Monday, February 25, 2008


Remember the accident? Yeah. Today was my last trip, I hope, to the body shop. My car looks great, though I've already got scratches on my bumpers, which is inevitable when you are pulling into a can't-squeeze-in-a-barbie-pin parallel parking spot on my forays into Brooklyn. So today I paid my final bill to the body shop mechanic, who happens to be frum. I noticed that he undercharged me by about $500. Very hard not to notice that. I said (words I had never expected to say to a mechanic), "uh, shouldn't this bill be more? " I didn't want to cheat the guy. He replied that he was able to save some money on the estimate and was passing along the savings to me. I said "wow, thank you, that's really very nice of you." He said "yeah, and I figured you could use the money."


What the hell does that mean?

I get very upset by comments like this. Now granted, he is a wealthy, wealthy man. I am not wealthy, but I do okay. Of course, I bargained with him quite a bit over the repairs, as there were a few small things that the insurance wasn't covering. But you are supposed to bargain with a body shop guy, and frankly, I am a natural bargainer. I also told him I was a recent divorcee, as we were playing Jewish geog, and of course, we found mutual acquaintances, so he asked me about my life and I told him.

But what does that mean, "I figured you could use the money." Did I look like I could use the money? Lest you think I am taking it too seriously, let me assure you, his look and demeanor when he said that were charitable. Charitable!

I was wearing a skirt and top I had bought at Loehman's and a pretty expensive bomber jacket. My everyday Furla pocketbook, Ipod, GPS, and Iphone were all over his desk, the numerous times I was in his office. I mean, I really don't think I look like a welfare case. I really don't.

Once, when I was fresh out of college, I was working in midtown in the city. I found this hole in the wall kosher Israeli soupandsalad place on a side street, and I found myself going there often for lunch. It used to annoy me that every time I ordered something, it was a different price than it had been the day before. So I would question the owner, who worked behind the counter: "Why is this cup of couscous $3.35 when yesterday it was $3.15?" "Okay," he said, in heavily accented English. "I give you for $3.15." It wasn't that I couldn't afford the extra twenty cents, but I didn't understand the daily price change. I always spoke to him in English. I went there often because it was cheap and good food. Then one day, I bought a cup of soup, for which I paid, I dunno, like $2.00. The owner's wife, who also worked behind the counter, said to him:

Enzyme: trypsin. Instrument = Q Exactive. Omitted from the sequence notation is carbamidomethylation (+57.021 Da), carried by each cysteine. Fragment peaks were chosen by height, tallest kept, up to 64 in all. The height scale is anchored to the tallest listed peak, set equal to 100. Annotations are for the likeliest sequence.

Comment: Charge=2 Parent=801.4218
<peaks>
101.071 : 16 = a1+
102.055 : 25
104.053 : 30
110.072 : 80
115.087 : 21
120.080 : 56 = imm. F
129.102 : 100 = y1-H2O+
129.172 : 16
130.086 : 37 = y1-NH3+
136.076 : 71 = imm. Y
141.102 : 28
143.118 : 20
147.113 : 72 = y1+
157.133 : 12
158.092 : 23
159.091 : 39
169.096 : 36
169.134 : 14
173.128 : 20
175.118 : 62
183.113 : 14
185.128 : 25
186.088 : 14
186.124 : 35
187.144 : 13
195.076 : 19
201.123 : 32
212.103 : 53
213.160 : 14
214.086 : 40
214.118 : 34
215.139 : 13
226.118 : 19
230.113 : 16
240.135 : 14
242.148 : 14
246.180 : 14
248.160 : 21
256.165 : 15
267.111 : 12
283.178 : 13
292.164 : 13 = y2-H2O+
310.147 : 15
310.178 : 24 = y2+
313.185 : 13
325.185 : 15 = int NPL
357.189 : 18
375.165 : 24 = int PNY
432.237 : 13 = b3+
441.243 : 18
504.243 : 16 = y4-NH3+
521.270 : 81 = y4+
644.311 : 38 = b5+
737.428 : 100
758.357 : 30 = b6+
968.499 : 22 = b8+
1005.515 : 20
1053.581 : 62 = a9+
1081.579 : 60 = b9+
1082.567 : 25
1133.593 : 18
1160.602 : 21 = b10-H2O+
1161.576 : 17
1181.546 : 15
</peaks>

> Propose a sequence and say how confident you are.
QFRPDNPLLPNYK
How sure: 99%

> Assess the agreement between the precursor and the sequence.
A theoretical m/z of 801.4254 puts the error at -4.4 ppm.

"Shlomo, lamah nattatah lah hamarak hazeh kimat chofshi?"
(Shlomo, why did you give her the soup practically for free?)

"Shtiki. Pashut, ain lah kessef! Mah ani yachol la'asot? Ain lah klum!"
(Be quiet. She doesn't have money! What can I do? The poor girl doesn't have anything.)

Apparently they were unaware of my fluency in Hebrew.

I picked up my soup and left. I never went back to that place.

I hate pity. It is a total anathema to me. I hate it when people feel sorry for me for any reason, valid or not. For my divorce. For my childlessness. For what happened to me in my marriage. I hate it. It makes me feel horrible. It pushes a button in me that makes me insane.

These days, I am actually doing okay financially, so my shame felt even worse.

I probably won't be going back to that body shop too soon either.


Marni said...


Well, I guess his statement could be taken either one of two ways. Either he was unaware that you actually are a successful woman who can handle herself, or perhaps, because he was made aware that you are recently divorced, he assumed the court and lawyer fees put you through the financial ringer. Either way, it's your gain so go out and get yourself something fantastic with your $500.